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A bard has recently joined our party. In addition to adding a certain savoir faire, they can teleport, so we now have two teleporters. The possibilities are endless.

I have a small collection of objects I've retrieved from various locations to use to teleport back to those places. I am seeing no reason I can't give one to the bard, so that they can use it to teleport us to some place we visited before the bard joined us.

The teleport spell says (emphasis added):

Familiarity. "Permanent circle" means a permanent teleportation circle whose sigil sequence you know. "Associated object" means that you possess an object taken from the desired destination within the last six months, such as a book from a wizard's library, bed linen from a royal suite, or a chunk of marble from a lich's secret tomb.

RAW it looks to me like the caster doesn't have to be the one to have "taken" the object, am I missing anything?

I'm going to ask the GM, but I want to go in with the facts straight.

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You are correct

Nothing in the spell states that the spell caster needs to need to have been the person that removed the object from the location, merely that you posses it.

In my campaign, my bard is talking to people that have visited foreign lands and asking for trinkets and souvenirs. "Oh, you went to the Elven Temple? Did you happen to bring an extra copy of their hymnal?"

The only thing to remember is that the object must have been removed within six months. So you could go to a museum and start touching objects, but unless they were only recently excavated, you might end up in a warehouse.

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    \$\begingroup\$ I wonder if visiting resets the clock on the trinket. Could have some interesting results in the game world, like wizards taking the same vacation trip every 6 months as a global phenomenon. "They're just weird that way, my boy, magic does that to your head." \$\endgroup\$
    – Mołot
    Apr 23, 2022 at 0:40
  • \$\begingroup\$ My wizard's GM caved and agreed re-visiting resets the clock after my wizard started picking up a different acorn or stick and I would describe how it was different. The whole thing doesn't bear too much examination. How trivial an item? How long does it have been at the target destination to be considered associated? Is your shoe associated with every place you've been? Probably not. Your house? The cobbler's house? \$\endgroup\$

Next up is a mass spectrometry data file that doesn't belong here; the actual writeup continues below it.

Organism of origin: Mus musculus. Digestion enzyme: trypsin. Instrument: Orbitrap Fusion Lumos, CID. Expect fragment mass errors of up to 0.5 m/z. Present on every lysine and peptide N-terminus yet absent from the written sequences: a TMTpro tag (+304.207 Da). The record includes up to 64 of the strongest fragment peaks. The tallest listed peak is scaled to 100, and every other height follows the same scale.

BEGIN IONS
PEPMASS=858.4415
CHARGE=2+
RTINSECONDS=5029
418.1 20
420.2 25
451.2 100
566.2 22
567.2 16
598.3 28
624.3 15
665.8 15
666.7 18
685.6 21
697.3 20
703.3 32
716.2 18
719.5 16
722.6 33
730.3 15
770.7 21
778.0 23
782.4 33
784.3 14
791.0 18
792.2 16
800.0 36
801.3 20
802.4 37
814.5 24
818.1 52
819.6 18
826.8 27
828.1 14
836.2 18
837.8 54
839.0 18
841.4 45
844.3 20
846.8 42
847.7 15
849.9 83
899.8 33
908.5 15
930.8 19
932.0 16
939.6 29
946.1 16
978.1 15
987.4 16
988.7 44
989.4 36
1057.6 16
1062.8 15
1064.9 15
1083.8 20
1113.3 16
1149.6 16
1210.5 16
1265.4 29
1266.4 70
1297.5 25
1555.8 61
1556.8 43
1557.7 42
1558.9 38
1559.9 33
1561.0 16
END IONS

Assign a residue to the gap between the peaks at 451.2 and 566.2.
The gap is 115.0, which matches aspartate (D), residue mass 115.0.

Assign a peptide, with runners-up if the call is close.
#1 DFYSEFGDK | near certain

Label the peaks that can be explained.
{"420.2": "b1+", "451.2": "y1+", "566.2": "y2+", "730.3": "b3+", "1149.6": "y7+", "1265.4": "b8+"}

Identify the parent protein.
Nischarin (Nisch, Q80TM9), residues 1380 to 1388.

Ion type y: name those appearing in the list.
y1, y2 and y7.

– Jack
    Apr 23, 2022 at 9:34
  • \$\begingroup\$ @Jack We're dealing with the magical concept of contagion here: things that were once part of a whole retain a link when separated. I'd rule that the item needs to have mystical significance to the place it's from -- an actual piece of the location is the easy way to do this. But no, bringing an item back momentarily doesn't reset the timer, in my mind. You'd need to drop off the thing you took before and pick a new item of significance to reset the timer. That might be as easy as plucking a new acorn off an oak or as complicated as stealing a new knickknack from a shelf. \$\endgroup\$ Apr 24, 2022 at 18:00
  • \$\begingroup\$ To follow your example of shoes, I would say that relatively short-lived consumer goods don't count at all, unless they belong to a larger collection or have been in the place for a long time. A hat or shoe doesn't belong to a house. It's not really from anywhere. But a shoe from Imelda Marcos's famous collection would be 'from' that place. It's part of a collection in a mysical/spiritual/conceptual sense, and so retains a link to the rest of the collection. Or, say, a pen taken from your mentor's desk is part of the office, even if the pen itself isn't that long-lived. \$\endgroup\$ Apr 24, 2022 at 18:04
  • \$\begingroup\$ Notably "The destination you choose must be known to you" so touching objects in a museum cannot land you in a warehouse if the warehouse is not known to you \$\endgroup\$
    – findusl
    Feb 10 at 11:31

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